Camilo stages a strange event when the boy-speaker confides in him that he is violently anxious and shy. Camilo collapses dramatically on the street in a piece of performance art. It is still the Pinochet era, and this display of public disruption attracts five policemen. Camilo, however, is able to deflect them and entertain them by explaining he was trying to teach his God-cousin how not to be shy.

The story explores how Camilo is able to engage anyone he chooses to engage — the policemen, the speaker, the speaker’s mother and father. But the one person he refuses to engage is his own father, the relationship having been destroyed by the accident of history, as well as by his father’s own demons.

As in Proust, there is in this story both a slow unspooling of emotion and event, but also “a kind of desperation in the prose.” The desperation is in the tragic miscommunication between the fathers and sons, miscommunication abetted by secrecy and by the natural passage of time. The desperation is in the yearning each of these sons and fathers have for each other, and the fact that the yearning can be only partially fulfilled.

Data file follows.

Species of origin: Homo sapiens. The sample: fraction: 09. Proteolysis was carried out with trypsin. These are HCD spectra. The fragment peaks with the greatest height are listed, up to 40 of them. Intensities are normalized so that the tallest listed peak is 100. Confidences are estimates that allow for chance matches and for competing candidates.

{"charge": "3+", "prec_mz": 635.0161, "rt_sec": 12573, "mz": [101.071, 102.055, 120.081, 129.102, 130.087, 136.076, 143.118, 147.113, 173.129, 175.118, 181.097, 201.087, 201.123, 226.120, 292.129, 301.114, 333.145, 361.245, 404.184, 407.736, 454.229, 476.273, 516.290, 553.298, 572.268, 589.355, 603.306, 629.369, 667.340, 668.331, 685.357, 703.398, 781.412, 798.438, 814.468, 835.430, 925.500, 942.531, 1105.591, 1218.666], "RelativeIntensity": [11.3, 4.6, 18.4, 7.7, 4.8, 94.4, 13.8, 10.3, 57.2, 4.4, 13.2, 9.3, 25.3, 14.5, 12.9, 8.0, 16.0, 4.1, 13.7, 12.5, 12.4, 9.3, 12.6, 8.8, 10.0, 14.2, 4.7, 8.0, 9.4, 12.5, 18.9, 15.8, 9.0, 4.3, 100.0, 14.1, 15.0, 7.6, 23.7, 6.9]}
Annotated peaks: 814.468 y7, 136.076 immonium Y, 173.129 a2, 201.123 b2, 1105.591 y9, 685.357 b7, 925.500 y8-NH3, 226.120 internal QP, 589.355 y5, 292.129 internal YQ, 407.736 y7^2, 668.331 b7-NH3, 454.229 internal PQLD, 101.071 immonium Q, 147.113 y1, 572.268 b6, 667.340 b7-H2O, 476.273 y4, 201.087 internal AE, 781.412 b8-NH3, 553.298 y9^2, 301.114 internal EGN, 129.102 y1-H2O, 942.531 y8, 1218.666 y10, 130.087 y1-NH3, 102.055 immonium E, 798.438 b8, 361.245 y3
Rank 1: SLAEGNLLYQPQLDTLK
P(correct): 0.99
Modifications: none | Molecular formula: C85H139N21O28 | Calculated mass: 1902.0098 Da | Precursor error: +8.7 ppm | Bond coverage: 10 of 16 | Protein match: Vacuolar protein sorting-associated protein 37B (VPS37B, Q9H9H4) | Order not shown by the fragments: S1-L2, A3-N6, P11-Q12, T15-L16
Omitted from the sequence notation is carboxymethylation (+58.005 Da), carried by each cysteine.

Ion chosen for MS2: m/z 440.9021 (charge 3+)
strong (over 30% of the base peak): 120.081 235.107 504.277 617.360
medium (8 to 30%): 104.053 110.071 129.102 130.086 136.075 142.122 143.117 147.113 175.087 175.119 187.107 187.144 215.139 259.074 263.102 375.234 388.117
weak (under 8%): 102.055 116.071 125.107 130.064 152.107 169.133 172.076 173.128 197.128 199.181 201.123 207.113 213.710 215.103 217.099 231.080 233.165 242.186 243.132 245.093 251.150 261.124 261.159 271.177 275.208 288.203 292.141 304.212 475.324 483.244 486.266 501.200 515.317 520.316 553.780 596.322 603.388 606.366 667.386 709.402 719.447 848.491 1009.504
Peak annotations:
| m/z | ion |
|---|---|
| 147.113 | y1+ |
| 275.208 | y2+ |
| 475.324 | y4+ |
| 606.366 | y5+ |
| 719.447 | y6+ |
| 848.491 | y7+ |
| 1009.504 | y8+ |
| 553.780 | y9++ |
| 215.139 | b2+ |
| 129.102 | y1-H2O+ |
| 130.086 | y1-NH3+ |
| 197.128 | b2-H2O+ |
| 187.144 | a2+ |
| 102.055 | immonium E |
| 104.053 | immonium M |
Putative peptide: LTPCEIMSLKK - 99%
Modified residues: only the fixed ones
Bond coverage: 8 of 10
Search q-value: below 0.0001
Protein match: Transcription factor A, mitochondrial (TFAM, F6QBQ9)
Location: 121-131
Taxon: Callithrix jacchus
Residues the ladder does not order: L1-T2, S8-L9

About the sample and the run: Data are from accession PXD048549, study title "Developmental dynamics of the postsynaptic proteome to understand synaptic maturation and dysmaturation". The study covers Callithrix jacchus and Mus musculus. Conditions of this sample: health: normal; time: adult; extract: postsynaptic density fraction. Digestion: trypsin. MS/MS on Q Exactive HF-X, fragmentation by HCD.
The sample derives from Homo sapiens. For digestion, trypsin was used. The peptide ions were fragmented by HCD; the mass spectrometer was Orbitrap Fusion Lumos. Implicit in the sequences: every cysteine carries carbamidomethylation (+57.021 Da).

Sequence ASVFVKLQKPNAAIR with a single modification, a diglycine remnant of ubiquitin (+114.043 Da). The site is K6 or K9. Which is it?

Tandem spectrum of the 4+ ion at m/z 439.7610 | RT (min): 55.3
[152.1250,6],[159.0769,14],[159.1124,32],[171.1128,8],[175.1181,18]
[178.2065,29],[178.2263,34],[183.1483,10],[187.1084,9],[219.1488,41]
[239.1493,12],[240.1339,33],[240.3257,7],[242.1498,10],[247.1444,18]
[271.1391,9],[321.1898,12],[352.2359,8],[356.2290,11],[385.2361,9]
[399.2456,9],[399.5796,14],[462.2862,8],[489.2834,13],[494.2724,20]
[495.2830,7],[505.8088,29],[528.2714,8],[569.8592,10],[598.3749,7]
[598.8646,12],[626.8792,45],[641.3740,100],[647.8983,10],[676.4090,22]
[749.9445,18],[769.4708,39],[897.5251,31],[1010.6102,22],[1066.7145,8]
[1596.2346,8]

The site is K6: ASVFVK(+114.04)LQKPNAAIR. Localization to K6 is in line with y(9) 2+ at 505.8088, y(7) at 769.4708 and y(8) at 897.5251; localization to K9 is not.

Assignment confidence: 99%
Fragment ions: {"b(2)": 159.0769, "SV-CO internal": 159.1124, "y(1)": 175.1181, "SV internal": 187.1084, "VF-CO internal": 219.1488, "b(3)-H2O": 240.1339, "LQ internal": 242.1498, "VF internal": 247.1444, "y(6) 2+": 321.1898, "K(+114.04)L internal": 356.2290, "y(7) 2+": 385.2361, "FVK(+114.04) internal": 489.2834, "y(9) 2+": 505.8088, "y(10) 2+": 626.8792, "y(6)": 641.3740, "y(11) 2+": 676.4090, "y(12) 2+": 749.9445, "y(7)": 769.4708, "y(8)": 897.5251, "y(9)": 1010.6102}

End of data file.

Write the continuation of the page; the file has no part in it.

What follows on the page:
I found the story’s exploration of fathers and sons compelling, but most of all, I enjoyed the way Zambra set up a believable and moving intensity by story’s end. Zambra side-steps the overstatement of the mawkish and the sentimental. Nevertheless, he demonstrates how secrets and lies are spawned by violence and how these secrets and lies live on long after the physical violence is defeated. Secrecy and lies become the language of the fathers and sons in this story, and by implication, secrecy and lies remain the language of the nation. There is a desperation in the way the characters communicate through sport and song; there is a madness, even, in the way past violence still distorts ordinary life. “Camilo” is a story that speaks for Chileans, but I think it speaks for many another nation as well.